History of the Consortium for Ocean Leadership
The origins of the Joint Oceanographic Institutions (JOI) date back to 1964, when four institutions – Columbia University’s Lamont-Doherty Geological Observatory, the University of Miami’s Rosenstiel School of Marine and Atmospheric Science, Woods Hole Oceanographic Institution, and the University of California’s Scripps Institution of Oceanography – formed Joint Oceanographic Institutions for Deep Earth Sampling (JOIDES). This became a national effort to explore the worldwide geological and geophysical structure of the seafloor through a long-term systematic program of scientific ocean drilling. The Deep Sea Drilling Project (DSDP) used the specially constructed drillship, Glomar Challenger.
In 1968, the University of Washington and in 1975 the University of Hawaii, the University of Rhode Island, Oregon State University, and Texas A&M University joined the four original institutions of JOIDES.
Although JOIDES continued as the science advisory structure for DSDP, it became apparent that a corporation was needed to manage such a large, complex program. The Joint Oceanographic Institutions was incorporated in 1976 and began operations in 1978.
JOI’s first tasks in the 1970s were to support the JOIDES advisory structure and to manage the U.S. Site Survey Program. By the end of DSDP, the Glomar Challenger had traversed more than 650,000 kilometers and collected more than 90,000 kilometers of core samples. The community looked forward to an expansion of this successful program with the latest drilling technology. In the early 1980s, declining oil prices provided the opportunity for conversion of a commercial drilling vessel at reasonable costs. In 1983, the National Science Foundation awarded JOI the prime contract for the overall management of the Ocean Drilling Program to ensure that the planning and execution of ODP would meet the needs of the national and international scientific community.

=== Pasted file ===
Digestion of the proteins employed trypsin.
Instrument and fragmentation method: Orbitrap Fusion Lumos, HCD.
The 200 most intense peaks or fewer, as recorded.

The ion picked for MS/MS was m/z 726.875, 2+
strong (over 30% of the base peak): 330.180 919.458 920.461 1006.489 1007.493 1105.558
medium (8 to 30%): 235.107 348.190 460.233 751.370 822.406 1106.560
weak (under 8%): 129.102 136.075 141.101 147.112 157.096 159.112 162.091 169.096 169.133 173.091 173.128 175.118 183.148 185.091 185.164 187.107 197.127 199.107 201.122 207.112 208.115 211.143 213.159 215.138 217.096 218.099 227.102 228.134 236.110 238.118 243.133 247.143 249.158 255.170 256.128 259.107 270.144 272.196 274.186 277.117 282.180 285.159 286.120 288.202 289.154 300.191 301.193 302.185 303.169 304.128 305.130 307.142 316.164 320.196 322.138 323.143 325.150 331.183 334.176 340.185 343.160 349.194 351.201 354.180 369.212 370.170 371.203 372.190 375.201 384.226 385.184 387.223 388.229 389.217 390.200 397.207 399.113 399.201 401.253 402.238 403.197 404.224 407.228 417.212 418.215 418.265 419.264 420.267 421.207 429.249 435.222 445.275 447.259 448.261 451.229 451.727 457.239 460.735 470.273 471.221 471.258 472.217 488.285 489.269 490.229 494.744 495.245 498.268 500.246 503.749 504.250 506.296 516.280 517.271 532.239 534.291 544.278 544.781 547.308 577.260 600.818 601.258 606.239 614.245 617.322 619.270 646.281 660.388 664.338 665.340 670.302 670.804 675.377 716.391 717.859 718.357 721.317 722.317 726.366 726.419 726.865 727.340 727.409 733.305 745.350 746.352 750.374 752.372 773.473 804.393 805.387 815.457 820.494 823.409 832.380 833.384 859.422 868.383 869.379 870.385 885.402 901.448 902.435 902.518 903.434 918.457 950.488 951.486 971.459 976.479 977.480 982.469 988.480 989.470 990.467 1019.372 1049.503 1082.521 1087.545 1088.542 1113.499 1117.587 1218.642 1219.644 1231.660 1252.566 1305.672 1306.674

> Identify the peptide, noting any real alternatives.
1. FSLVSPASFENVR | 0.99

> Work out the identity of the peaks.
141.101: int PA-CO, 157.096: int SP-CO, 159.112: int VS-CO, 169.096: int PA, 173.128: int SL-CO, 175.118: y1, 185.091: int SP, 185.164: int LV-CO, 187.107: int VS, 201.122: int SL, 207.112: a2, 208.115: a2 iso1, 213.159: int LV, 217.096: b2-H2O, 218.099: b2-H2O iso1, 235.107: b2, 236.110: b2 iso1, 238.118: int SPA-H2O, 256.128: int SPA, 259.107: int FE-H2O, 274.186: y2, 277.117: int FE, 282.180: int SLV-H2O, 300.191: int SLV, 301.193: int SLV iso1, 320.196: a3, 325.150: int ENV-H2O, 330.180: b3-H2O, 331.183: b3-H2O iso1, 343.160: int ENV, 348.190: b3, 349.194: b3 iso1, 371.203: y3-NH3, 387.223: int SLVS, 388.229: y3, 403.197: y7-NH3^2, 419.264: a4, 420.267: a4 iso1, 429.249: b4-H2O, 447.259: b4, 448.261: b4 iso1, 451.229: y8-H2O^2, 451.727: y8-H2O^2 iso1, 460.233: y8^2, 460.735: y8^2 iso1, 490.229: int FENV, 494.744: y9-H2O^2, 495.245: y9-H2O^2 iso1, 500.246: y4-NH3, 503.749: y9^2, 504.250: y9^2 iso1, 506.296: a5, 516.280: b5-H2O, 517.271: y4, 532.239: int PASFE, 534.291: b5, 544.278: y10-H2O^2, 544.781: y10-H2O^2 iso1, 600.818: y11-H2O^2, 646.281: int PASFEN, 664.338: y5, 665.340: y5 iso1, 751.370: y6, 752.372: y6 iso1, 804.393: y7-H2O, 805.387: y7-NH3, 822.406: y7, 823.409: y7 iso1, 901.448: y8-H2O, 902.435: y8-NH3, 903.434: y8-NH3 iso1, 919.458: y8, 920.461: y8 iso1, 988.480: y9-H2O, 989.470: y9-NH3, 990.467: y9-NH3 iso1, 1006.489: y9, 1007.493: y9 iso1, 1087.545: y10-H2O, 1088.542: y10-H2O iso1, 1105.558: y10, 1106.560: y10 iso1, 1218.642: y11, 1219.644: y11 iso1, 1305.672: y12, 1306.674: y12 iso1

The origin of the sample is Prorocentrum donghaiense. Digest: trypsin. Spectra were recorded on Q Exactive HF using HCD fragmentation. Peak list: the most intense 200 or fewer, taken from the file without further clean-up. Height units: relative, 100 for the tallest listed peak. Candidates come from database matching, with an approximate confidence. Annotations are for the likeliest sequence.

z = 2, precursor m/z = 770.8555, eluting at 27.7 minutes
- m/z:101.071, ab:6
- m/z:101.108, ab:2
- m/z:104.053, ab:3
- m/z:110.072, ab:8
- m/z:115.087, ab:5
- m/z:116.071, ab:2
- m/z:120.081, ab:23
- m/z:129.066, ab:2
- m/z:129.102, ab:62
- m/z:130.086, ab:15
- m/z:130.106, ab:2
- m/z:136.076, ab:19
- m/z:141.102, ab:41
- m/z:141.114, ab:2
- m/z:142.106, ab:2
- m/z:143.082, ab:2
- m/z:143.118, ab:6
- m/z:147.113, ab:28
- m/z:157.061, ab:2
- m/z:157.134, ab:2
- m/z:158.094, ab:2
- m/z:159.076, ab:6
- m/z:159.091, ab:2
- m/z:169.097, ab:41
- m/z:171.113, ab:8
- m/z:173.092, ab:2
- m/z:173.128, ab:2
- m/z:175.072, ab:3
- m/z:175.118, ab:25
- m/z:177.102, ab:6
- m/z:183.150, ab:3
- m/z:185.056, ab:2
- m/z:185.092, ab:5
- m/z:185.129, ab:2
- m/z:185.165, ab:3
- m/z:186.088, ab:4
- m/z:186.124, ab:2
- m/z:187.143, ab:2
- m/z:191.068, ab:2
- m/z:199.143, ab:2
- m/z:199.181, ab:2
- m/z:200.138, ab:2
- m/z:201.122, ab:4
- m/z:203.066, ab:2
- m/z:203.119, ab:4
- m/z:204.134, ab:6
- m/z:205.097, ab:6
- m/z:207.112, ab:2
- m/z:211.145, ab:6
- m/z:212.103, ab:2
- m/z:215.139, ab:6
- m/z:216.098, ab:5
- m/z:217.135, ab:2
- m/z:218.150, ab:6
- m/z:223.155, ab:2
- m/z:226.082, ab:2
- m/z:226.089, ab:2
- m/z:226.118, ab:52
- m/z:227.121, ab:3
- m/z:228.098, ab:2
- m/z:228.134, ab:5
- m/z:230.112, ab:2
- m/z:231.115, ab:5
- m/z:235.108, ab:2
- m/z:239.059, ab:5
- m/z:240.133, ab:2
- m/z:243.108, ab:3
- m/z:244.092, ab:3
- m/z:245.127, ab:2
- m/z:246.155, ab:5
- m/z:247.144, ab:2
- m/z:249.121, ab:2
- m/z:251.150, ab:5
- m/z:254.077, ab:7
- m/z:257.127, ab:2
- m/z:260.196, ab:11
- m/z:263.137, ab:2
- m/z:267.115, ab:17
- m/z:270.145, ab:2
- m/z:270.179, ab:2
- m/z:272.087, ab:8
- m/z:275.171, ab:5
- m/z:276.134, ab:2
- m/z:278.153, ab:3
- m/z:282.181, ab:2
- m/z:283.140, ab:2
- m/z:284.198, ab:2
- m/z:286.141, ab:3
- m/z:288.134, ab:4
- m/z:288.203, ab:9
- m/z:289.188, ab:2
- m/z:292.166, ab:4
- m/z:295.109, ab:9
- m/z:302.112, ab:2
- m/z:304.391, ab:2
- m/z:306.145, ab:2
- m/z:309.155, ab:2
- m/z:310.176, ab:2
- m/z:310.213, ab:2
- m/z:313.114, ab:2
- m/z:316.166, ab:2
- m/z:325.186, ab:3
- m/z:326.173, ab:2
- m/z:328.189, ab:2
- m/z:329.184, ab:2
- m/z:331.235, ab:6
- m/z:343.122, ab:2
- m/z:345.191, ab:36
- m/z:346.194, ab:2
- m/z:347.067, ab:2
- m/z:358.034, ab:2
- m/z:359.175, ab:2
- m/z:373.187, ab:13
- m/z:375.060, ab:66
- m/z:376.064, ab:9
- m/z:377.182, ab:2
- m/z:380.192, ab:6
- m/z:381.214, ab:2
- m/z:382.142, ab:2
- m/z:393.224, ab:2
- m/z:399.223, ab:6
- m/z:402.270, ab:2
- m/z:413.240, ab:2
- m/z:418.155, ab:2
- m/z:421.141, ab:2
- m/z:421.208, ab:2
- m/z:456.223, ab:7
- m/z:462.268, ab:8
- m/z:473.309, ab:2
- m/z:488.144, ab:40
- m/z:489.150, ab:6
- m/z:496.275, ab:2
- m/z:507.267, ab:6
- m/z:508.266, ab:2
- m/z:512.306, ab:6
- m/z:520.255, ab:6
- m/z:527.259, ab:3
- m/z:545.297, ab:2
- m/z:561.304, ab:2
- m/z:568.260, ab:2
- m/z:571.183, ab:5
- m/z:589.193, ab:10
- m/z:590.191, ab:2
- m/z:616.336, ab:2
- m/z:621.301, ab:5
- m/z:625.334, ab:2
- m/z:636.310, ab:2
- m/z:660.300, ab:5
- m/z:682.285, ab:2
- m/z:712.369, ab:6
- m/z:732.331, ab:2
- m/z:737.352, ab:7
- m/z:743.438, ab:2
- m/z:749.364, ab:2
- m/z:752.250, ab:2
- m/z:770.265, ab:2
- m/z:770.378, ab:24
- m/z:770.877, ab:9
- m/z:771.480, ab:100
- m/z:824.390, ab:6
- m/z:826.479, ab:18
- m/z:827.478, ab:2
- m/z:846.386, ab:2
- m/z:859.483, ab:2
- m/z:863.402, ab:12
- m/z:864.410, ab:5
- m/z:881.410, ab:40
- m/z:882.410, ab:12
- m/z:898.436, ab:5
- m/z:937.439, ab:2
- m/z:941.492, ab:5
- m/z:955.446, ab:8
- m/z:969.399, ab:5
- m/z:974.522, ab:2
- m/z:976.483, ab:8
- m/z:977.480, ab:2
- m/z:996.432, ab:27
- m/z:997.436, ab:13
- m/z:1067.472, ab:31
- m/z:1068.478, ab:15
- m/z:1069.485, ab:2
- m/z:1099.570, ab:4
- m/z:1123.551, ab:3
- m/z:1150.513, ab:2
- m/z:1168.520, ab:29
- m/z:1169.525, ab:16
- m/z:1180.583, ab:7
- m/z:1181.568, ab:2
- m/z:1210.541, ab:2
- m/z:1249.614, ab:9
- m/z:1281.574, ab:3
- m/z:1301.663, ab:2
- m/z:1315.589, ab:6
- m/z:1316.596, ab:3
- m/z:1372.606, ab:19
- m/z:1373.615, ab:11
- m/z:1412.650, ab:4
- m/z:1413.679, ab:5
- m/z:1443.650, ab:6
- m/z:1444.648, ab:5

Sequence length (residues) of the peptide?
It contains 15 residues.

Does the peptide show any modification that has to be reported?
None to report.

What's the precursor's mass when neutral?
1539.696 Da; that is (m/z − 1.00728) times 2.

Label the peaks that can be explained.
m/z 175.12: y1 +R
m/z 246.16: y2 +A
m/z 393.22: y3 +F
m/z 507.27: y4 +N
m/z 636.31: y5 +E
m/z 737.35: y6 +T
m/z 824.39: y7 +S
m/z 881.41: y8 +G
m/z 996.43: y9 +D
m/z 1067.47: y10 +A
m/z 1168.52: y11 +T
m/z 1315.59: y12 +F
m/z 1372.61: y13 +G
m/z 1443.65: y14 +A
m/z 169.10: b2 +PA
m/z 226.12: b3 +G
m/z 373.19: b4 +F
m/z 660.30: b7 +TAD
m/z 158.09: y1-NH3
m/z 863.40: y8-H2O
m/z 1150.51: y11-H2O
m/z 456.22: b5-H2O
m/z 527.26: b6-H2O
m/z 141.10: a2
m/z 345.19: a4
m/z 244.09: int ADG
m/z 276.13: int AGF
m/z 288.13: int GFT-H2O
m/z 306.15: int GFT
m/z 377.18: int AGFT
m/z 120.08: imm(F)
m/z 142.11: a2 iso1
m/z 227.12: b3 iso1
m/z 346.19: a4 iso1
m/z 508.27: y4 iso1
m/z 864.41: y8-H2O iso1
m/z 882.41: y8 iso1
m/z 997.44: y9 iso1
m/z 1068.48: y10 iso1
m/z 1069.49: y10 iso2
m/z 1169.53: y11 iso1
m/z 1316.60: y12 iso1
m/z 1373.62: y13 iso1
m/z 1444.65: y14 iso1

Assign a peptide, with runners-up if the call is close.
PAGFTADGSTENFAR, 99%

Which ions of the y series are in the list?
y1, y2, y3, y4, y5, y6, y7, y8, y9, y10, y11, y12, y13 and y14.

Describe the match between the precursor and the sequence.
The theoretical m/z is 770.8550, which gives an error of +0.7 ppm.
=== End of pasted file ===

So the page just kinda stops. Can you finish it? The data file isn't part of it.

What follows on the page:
In the late 80s and 1990s, JOI held workshops where early visions for what is now the Ocean Observatories Initiative were crafted. JOI’s work also encouraged integrated projects using satellite oceanography and ship-based research.
In 1989, JOI established the Council on Ocean Affairs as a formal committee of the corporation. Membership in the committee was opened to the larger community. Its main goal was the education of the public and its congressional representatives about the many ways in which a better scientific understanding of our ocean environment contributes to our society. COA worked closely with federal agencies and Congress to ensure that the critical role of the academic community in the federal ocean science program is recognized and that ocean science research is adequately understood and supported. In addition, COA sponsored a major annual meeting, the Congressional Oceans Forum, which brought together members of the Council and representatives of Congress and the Executive branch to discuss the health of oceanography and the state of funding.